Admissibility of documents D18 to D30
1. Documents D18 to D30 were filed by the appellant together with the statement setting out the grounds of appeal.
2. Although, in principle, an appeal should be based essentially on facts and evidence which were already available to the department of the first instance, parties often rely on additional evidence in their effort to make a full statement of their grounds for revision of the contested decision. Such evidence, although late-filed inasmuch as it is filed after the expiry of the opposition period, is not necessarily refused just for reasons of lateness. Much depends on its prima facie relevance, the Board being empowered essentially either to i) to disregard it under Article 114(2) EPC or ii), having admitted it, either to remit the case to the department of first instance under Article 111(1) EPC for further prosecution or to decide on the case (see decision T 0950/99 of 11 November 2002, point 4 of the reasons).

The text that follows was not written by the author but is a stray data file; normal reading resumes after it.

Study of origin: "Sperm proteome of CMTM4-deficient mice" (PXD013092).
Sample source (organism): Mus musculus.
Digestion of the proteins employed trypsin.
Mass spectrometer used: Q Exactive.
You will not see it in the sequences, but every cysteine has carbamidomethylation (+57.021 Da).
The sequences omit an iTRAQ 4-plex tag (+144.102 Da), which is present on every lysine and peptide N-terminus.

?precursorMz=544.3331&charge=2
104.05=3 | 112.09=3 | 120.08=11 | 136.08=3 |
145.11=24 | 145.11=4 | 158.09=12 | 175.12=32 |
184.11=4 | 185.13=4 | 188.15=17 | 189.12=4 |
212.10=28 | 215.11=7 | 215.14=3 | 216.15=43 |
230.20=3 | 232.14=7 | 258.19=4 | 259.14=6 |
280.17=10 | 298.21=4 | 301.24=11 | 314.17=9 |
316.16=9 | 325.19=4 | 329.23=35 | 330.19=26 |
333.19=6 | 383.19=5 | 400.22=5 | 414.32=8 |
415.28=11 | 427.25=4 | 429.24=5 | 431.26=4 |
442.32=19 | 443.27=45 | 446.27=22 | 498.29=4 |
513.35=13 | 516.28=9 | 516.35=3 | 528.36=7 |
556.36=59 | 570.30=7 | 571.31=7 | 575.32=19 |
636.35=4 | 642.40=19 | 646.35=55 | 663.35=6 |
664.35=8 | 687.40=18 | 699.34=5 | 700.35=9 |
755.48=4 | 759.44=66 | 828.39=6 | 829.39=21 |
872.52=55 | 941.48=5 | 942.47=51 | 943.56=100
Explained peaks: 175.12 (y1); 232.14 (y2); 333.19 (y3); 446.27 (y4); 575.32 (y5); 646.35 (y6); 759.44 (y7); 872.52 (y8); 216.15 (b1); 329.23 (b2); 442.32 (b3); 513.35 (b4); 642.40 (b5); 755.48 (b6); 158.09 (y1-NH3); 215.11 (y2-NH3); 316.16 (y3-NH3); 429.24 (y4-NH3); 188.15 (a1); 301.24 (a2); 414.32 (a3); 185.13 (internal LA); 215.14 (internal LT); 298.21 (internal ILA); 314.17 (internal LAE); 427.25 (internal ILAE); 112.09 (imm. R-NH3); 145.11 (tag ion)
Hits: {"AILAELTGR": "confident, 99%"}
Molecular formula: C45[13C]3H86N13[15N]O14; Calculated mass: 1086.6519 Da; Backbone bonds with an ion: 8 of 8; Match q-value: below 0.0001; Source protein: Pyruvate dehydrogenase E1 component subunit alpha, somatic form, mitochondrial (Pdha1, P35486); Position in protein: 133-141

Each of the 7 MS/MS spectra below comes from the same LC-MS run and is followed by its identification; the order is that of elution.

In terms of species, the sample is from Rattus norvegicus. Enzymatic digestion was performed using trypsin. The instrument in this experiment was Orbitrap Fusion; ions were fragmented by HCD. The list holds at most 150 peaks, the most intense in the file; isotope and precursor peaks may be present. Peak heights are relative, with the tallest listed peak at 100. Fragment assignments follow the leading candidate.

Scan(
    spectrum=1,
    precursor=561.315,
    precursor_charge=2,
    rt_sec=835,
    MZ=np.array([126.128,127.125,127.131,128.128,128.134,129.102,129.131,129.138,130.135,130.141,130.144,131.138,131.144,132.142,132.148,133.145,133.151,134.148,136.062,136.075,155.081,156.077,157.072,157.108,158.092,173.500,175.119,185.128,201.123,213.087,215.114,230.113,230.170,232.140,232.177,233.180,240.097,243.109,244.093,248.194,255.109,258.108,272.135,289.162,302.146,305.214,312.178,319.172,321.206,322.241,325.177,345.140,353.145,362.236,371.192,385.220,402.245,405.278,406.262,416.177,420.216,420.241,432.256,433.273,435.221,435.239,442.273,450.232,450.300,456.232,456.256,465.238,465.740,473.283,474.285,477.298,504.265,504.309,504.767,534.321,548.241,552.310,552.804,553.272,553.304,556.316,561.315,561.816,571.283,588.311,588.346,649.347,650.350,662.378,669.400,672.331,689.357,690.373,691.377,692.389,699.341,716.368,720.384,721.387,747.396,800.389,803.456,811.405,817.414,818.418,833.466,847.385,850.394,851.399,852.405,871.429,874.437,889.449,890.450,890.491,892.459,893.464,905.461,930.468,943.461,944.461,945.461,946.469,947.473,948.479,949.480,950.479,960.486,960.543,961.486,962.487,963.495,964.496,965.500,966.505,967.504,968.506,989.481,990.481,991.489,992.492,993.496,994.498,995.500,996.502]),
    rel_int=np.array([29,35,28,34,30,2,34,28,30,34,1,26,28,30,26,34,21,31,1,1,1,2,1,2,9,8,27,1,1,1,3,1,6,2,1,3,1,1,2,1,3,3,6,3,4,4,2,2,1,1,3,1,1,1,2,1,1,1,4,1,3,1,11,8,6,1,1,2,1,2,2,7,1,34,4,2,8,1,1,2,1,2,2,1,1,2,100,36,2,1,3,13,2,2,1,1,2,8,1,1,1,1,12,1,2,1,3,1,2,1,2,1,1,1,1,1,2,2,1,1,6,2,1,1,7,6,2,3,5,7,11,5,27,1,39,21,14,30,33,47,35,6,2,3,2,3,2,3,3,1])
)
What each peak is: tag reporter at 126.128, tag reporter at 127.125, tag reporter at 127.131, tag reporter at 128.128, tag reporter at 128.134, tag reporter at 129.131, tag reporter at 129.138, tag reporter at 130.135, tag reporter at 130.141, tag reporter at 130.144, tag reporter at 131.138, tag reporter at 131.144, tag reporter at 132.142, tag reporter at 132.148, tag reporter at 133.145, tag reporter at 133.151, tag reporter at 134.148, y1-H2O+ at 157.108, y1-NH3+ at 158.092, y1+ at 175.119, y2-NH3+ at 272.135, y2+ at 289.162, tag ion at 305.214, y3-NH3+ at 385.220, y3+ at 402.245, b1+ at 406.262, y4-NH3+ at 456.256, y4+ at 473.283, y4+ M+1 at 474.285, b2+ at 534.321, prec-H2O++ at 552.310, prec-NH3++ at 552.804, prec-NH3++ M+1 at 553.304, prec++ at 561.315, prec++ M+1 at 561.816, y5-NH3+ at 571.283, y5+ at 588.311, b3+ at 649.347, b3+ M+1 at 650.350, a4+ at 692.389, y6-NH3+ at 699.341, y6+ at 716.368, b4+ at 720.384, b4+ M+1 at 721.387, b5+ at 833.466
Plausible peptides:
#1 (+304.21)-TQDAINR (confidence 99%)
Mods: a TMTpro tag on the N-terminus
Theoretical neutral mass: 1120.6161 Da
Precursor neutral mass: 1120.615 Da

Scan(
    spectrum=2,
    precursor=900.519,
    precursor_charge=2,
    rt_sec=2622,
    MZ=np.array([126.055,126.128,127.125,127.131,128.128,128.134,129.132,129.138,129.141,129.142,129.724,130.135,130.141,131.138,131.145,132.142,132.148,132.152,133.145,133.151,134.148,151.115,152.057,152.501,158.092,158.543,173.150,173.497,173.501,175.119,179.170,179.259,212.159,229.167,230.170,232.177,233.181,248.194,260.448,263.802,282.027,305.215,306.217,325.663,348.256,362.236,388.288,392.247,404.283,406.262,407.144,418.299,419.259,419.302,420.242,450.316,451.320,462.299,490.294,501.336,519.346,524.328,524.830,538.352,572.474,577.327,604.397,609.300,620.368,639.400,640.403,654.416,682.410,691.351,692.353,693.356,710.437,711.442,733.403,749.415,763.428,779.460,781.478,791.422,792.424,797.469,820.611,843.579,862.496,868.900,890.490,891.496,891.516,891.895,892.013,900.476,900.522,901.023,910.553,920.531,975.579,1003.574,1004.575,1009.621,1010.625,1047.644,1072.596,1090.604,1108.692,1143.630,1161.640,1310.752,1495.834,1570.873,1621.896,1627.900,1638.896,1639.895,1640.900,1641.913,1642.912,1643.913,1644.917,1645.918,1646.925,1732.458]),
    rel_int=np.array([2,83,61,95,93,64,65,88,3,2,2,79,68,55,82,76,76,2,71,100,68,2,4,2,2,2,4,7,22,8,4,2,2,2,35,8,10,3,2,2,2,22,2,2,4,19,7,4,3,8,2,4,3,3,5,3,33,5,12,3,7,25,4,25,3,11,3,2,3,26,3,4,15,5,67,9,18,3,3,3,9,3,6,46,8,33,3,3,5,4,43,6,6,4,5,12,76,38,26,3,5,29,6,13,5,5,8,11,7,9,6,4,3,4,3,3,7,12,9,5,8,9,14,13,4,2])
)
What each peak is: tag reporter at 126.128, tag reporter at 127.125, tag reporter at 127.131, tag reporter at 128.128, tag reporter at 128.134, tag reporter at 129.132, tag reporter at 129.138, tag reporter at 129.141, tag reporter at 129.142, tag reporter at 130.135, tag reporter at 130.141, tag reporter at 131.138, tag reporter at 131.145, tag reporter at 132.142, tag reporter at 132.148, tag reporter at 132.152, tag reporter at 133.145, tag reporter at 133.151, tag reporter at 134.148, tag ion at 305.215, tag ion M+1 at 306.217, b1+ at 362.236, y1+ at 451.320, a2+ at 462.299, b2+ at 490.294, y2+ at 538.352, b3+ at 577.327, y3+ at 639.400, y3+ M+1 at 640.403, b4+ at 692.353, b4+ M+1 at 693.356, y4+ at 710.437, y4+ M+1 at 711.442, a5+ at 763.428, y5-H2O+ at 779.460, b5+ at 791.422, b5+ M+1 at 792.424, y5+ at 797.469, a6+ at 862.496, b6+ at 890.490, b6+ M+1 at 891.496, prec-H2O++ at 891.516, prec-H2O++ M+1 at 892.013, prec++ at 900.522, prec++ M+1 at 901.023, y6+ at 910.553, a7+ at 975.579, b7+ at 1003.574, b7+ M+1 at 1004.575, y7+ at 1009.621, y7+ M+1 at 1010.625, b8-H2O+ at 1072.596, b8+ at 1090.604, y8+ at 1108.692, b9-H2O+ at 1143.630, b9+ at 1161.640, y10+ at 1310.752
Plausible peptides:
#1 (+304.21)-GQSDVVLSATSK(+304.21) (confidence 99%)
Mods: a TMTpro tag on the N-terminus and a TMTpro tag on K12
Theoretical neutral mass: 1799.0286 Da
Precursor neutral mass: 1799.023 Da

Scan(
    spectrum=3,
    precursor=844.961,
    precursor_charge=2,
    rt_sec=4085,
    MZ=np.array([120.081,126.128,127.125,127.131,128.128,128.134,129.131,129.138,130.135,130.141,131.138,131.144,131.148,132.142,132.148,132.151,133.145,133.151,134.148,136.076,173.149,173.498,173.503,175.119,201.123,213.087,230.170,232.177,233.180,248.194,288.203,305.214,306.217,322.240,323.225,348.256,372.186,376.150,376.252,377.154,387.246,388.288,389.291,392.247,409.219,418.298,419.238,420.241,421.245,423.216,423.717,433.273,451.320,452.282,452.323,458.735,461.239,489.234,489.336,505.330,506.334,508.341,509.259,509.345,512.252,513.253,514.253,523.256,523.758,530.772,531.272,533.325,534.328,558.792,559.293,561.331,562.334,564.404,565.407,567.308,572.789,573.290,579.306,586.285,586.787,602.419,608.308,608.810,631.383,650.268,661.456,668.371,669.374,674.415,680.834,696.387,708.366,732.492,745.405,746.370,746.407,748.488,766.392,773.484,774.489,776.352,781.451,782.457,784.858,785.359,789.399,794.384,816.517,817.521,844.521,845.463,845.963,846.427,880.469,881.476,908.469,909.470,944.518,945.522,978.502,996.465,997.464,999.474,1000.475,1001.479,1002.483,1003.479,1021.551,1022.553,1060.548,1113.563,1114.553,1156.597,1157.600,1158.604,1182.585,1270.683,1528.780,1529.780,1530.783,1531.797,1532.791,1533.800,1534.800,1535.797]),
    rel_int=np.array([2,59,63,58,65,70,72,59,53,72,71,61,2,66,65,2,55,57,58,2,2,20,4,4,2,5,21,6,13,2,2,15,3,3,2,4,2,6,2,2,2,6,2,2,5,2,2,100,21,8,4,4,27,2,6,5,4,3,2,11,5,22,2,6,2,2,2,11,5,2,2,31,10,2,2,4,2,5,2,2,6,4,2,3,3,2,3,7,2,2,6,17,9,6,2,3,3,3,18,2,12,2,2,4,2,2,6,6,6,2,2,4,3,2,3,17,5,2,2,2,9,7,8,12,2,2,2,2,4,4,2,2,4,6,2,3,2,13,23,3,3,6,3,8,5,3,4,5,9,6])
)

3. In the present case, the Board, exercising its discretion, decides not to admit documents D18 to D30 into the appeal proceedings for the following reasons:
3.1 Document D18 had been already filed with the appellant's letter of 1 November 2004 but was found inadmissible under Article 114(2) EPC by the opposition division at the oral proceedings held before it. This took the view that document D18, a review of strategies for gene therapy, was a document published only in May 1994 from which prima facie no relevant information could be derived about the state of the art at the effective filing date of the European patent application 94 929 221.3, i.e. the earliest claimed priority date, namely 15 September 1993 (see point 12 of the decision under appeal). The Board considers that the opposition division correctly exercised its discretion and, therefore, sees no reason to revise the opposition division's decision not to admit document D18 into the proceedings.